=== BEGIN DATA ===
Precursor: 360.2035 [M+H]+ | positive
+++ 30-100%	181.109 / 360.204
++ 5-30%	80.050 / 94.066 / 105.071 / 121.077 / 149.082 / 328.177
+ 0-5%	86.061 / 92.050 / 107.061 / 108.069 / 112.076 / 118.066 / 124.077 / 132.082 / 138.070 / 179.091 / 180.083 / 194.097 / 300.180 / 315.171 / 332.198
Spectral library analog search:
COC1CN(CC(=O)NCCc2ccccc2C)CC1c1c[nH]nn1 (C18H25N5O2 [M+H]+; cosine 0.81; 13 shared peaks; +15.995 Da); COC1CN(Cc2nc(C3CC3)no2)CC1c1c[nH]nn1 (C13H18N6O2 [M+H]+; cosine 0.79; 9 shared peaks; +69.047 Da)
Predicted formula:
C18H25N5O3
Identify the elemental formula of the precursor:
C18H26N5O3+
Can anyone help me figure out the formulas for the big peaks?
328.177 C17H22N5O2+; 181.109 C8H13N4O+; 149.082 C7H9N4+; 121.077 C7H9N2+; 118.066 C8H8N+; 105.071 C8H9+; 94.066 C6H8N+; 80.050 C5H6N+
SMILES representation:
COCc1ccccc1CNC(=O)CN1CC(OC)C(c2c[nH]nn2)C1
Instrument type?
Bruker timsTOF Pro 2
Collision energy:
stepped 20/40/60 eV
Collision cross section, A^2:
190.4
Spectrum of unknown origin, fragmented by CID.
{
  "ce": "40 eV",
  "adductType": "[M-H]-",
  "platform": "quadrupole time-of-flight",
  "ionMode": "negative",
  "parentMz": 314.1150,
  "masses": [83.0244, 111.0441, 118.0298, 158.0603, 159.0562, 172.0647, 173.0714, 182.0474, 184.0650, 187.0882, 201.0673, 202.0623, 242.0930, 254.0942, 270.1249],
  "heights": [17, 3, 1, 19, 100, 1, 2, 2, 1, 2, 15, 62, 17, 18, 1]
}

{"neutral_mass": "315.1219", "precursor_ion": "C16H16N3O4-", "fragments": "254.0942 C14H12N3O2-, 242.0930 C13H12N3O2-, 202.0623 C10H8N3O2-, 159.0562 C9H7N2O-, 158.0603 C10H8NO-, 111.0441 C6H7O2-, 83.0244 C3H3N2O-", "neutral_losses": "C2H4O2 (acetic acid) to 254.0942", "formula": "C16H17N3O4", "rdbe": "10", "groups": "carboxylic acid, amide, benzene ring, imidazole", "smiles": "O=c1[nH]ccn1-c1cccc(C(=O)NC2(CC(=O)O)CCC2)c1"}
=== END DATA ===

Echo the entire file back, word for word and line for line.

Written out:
Precursor: 360.2035 [M+H]+ | positive
+++ 30-100%	181.109 / 360.204
++ 5-30%	80.050 / 94.066 / 105.071 / 121.077 / 149.082 / 328.177
+ 0-5%	86.061 / 92.050 / 107.061 / 108.069 / 112.076 / 118.066 / 124.077 / 132.082 / 138.070 / 179.091 / 180.083 / 194.097 / 300.180 / 315.171 / 332.198
Spectral library analog search:
COC1CN(CC(=O)NCCc2ccccc2C)CC1c1c[nH]nn1 (C18H25N5O2 [M+H]+; cosine 0.81; 13 shared peaks; +15.995 Da); COC1CN(Cc2nc(C3CC3)no2)CC1c1c[nH]nn1 (C13H18N6O2 [M+H]+; cosine 0.79; 9 shared peaks; +69.047 Da)
Predicted formula:
C18H25N5O3
Identify the elemental formula of the precursor:
C18H26N5O3+
Can anyone help me figure out the formulas for the big peaks?
328.177 C17H22N5O2+; 181.109 C8H13N4O+; 149.082 C7H9N4+; 121.077 C7H9N2+; 118.066 C8H8N+; 105.071 C8H9+; 94.066 C6H8N+; 80.050 C5H6N+
SMILES representation:
COCc1ccccc1CNC(=O)CN1CC(OC)C(c2c[nH]nn2)C1
Instrument type?
Bruker timsTOF Pro 2
Collision energy:
stepped 20/40/60 eV
Collision cross section, A^2:
190.4
Spectrum of unknown origin, fragmented by CID.
{
  "ce": "40 eV",
  "adductType": "[M-H]-",
  "platform": "quadrupole time-of-flight",
  "ionMode": "negative",
  "parentMz": 314.1150,
  "masses": [83.0244, 111.0441, 118.0298, 158.0603, 159.0562, 172.0647, 173.0714, 182.0474, 184.0650, 187.0882, 201.0673, 202.0623, 242.0930, 254.0942, 270.1249],
  "heights": [17, 3, 1, 19, 100, 1, 2, 2, 1, 2, 15, 62, 17, 18, 1]
}

{"neutral_mass": "315.1219", "precursor_ion": "C16H16N3O4-", "fragments": "254.0942 C14H12N3O2-, 242.0930 C13H12N3O2-, 202.0623 C10H8N3O2-, 159.0562 C9H7N2O-, 158.0603 C10H8NO-, 111.0441 C6H7O2-, 83.0244 C3H3N2O-", "neutral_losses": "C2H4O2 (acetic acid) to 254.0942", "formula": "C16H17N3O4", "rdbe": "10", "groups": "carboxylic acid, amide, benzene ring, imidazole", "smiles": "O=c1[nH]ccn1-c1cccc(C(=O)NC2(CC(=O)O)CCC2)c1"}